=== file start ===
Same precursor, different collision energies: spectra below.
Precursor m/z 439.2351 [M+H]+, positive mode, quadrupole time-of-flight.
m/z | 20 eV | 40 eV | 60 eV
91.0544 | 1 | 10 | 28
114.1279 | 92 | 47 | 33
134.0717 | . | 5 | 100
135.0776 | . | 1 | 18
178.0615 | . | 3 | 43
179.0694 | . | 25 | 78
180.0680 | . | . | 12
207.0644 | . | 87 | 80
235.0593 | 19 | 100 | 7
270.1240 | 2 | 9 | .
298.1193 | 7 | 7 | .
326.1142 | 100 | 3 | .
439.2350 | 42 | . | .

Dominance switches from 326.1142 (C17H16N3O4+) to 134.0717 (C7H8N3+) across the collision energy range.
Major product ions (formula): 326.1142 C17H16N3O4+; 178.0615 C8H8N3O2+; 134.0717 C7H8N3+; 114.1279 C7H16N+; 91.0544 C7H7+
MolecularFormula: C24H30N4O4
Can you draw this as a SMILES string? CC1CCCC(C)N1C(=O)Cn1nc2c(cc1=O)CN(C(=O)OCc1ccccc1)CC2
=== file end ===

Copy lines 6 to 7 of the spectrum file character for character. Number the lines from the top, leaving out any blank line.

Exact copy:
134.0717 | . | 5 | 100
135.0776 | . | 1 | 18